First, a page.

This time of year they’re as common as reindeer antlers on a 4WD…  and about as useful. Wine wankers.

They breeze in to your festive occasion – just back from a tour of the Hunter/ Yarra Valley/ Barossa – and loudly announce that all the wines on offer are barely drinkable.
Instead they’ve sniffed out some terrific, limited run tipples made from rare varietals you’ve never heard of.

So why don’t you just have a sip of this cheeky, insolent Viognier/Brachetto/Carmenere and tell me… Can you detect traces of freshly cut grass/calico/unripe pineapple and singlet?

My advice?

Reach for your favourite screw top bottle of cheerful Chardy made out of crushed grapes, leave this tosser in the corner to bore for Australia and party on!

Don’t let any wine wanker tell you the wine you like is out of fashion, too cheap, too common, too… well anything really.

There a just a few things you have to know about wine.

  • Do you like the taste of it?
  • Does it compliment the food you’re eating?
  • Can you afford it?
  • And that, my wine-loving friends, is about it.
  • That said, this is the time of year when we’re often off to sit-down dinner party and it’s good to come up with something that surprises and delights your hosts.

I’ve got a few rules I follow as a dinner party guest (and I’d love to hear yours!)

If you’re offering to bring wine it’s thoughtful to ask what’s being served and bring something suitable.

Pretty simple: Red wine with meat and white wine with fish or seafood. If you’re having Italian or French, you could bring along something from that region.
However, if you’re like most of my busy friends and aren’t able to offer a clue, just bring along something you enjoy.

And if you like Chardonnay? Don’t be worried that everyone’s moved onto Sauvignon Blanc or Pinot Gris. Be a rugged individualist. Although don’t expect everyone to exclaim: “Blue Nun! Marvellous. Haven’t had that since I was at uni!”

If you know your friends are French champagne lovers, don’t bring a bottle of domestic sparkling and insist it tastes “just as good”. 

Let them show off with the real stuff. They’ve probably broken the bank to buy it because they think you’re special.

Be suitably appreciative. Oooh and aaah over the delectable treat!

And NEVER take a glass of wine that you know is expensive and leave it half-drunk. This is a pet hate of mine. The hostess (if it’s me) will probably neck your left-overs later in the kitchen and that’s not fair because flat, warm Veuve Cliquot is a crime against humanity.

Do NOT insist that your hosts open your bottle. Doesn’t matter how desperate you are to drink it. Once it’s out of your hands, it’s a gift. It’s no longer “your” wine.

If you buy your BFF a hat, do you insist she wears it at the table?

I’ve had people saunter into the kitchen and open their own bottle and bring it to the table, which I reckon is the height of rudeness.

If your hosts want to save the bottle of rare vino you brought back from your recent trip to Umbria and use it in tomorrow’s pasta sauce? Bad luck. Bring flowers next time.

Although you could say: “I’ve got a beautiful drop here that I’d love to share with you.”

And while you’re talking about that special bottle you’ve brought along …try not bore everyone rigid with how you came to choose it.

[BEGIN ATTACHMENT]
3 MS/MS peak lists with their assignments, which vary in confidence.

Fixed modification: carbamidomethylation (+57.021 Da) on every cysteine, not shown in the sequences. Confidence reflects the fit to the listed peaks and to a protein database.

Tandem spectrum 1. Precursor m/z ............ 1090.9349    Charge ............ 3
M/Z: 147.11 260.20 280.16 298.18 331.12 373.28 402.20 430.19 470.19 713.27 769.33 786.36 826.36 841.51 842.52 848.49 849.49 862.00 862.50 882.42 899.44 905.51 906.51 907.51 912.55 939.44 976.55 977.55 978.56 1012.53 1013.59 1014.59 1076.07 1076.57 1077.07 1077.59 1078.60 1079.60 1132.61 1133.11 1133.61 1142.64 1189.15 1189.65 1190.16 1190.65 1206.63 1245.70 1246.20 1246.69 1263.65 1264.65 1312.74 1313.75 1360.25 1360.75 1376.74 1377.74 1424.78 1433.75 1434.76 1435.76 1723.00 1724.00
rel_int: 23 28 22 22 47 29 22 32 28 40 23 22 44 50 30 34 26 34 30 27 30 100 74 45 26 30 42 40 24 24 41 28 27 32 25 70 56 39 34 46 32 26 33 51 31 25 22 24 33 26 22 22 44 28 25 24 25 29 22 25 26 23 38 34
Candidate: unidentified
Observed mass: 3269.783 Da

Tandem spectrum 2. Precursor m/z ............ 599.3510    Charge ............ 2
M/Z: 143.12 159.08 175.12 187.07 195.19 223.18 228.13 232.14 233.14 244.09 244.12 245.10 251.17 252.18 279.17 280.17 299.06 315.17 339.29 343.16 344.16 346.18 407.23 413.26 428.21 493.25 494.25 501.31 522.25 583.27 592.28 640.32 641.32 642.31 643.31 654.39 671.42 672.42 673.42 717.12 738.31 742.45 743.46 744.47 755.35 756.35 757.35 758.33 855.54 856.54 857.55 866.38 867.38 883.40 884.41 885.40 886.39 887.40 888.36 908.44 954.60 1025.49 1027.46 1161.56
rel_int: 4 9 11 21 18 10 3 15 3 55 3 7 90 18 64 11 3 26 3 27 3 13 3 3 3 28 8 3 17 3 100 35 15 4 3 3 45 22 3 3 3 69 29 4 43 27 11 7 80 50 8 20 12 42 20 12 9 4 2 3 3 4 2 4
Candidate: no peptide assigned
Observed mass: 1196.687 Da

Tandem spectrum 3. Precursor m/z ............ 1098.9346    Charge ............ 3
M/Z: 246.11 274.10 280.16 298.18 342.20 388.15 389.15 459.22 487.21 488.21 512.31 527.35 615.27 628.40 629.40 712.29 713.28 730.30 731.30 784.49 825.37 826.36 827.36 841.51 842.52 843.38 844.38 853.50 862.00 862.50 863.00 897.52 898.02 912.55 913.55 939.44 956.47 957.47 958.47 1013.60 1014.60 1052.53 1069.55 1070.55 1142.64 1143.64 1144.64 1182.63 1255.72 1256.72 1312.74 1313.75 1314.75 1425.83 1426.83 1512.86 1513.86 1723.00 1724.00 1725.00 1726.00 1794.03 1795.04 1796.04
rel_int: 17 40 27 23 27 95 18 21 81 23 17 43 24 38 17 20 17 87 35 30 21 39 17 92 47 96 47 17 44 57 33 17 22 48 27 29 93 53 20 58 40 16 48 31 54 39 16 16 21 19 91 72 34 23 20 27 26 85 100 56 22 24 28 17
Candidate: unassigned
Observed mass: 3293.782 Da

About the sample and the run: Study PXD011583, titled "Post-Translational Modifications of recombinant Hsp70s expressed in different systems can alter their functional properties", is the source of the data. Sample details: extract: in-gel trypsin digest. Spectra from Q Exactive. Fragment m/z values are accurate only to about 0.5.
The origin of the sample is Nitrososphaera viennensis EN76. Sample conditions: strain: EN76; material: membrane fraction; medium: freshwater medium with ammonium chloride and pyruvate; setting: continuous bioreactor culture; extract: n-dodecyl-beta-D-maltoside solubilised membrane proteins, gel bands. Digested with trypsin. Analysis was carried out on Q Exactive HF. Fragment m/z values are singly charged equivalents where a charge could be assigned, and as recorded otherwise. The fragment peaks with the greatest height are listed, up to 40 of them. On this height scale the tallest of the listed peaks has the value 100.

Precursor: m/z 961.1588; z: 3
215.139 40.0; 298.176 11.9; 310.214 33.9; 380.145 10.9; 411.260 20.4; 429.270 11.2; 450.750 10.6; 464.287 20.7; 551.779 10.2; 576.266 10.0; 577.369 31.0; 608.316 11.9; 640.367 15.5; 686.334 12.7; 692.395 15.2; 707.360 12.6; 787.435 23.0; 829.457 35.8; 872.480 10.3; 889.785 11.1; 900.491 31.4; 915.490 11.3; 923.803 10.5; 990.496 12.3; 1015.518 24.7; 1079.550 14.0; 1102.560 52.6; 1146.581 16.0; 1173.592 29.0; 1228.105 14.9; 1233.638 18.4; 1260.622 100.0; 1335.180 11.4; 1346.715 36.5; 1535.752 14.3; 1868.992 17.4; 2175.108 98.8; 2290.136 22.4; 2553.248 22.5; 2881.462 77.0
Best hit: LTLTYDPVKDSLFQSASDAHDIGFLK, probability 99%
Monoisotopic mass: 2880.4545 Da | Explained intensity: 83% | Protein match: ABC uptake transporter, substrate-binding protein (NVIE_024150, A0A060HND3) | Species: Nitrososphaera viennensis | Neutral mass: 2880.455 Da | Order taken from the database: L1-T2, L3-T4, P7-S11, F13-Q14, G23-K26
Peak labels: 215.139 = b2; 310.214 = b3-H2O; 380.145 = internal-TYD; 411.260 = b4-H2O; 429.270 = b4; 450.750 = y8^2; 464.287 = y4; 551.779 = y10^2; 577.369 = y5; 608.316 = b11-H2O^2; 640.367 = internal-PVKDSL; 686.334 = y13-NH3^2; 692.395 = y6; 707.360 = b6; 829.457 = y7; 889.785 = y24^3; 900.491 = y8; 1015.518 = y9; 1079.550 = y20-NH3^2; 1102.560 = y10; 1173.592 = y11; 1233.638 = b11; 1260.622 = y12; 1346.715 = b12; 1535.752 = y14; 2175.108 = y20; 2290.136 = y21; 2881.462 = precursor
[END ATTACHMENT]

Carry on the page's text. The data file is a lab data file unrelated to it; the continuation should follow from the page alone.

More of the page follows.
“The vigneron showed me the actual vine in soil with a PH acid level of blah, blah, blah.”
Let the wine speak for itself.

Besides, if no-one likes the stuff you’re going to feel like a dill.


NEVER mention how much it did or didn’t cost.

“Mmm, this is lovely!”

“Yeah got it by the case and it works out at three bucks a bottle.”


Likewise, when you’re offered a glass of the host’s wine, DON’T hold it up to the light, sniff it, swish it around your gob etc. as if your host is a sommelier in a fancy restaurant.

You’re in someone’s home, you wanker.


If you don’t like the wine?

Tough. Are you going to send your meal back to the kitchen too?

And finally, never, EVER attempt to take home your bottle if it hasn’t been drunk.

Same with beer – if you take a six-pack and only drink one? Too bad. Host scores a bonus gift. (Next you’ll be stashing the half-eaten box of after dinner mints in your handbag. P.S. Does anyone bring those along these days?)

And it should go without saying – don’t get pissed.

Or, at least, more pissed than the host – and that means if you’re at my house, you’re up for a pretty good night!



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  • Reply December 11, 2012


    I think it is the height of rudeness for a guest to sniff and swirl and judge a glass of wine you give them. If you’re a guest, accept the wine as part of your hosts hospitality – if you don’t particularly care for it just drink less – put up and shut up in other words. That bottle you brought over yourself is a kind gift to the host and does not need to be seen or mentioned again for that night.

    All that said, my tip is to grab hold of a friend who knows their wine and where to get it cheap. Stock up on what they recommend (if you like it too) and you can’t go wrong really. Lovely wine – even wine found at wineries in the hunter etc – can still be cheap (less than $30) so there’s no snobbery involved.

  • Reply December 11, 2012


    You can’t go wrong with the old adage: eat, drink, be merry. Not sure if I agree with the ‘don’t get pissed’ rule though – that’s a bit harsh!

  • Reply December 11, 2012

    claudette MacDonald Lopez

    Wine and other booze Etiquette! You are a champion on the truthful telling. Just too many can afford to buy but don‘t have a clue on the graces. Well Said Harmer‘s Hoopla.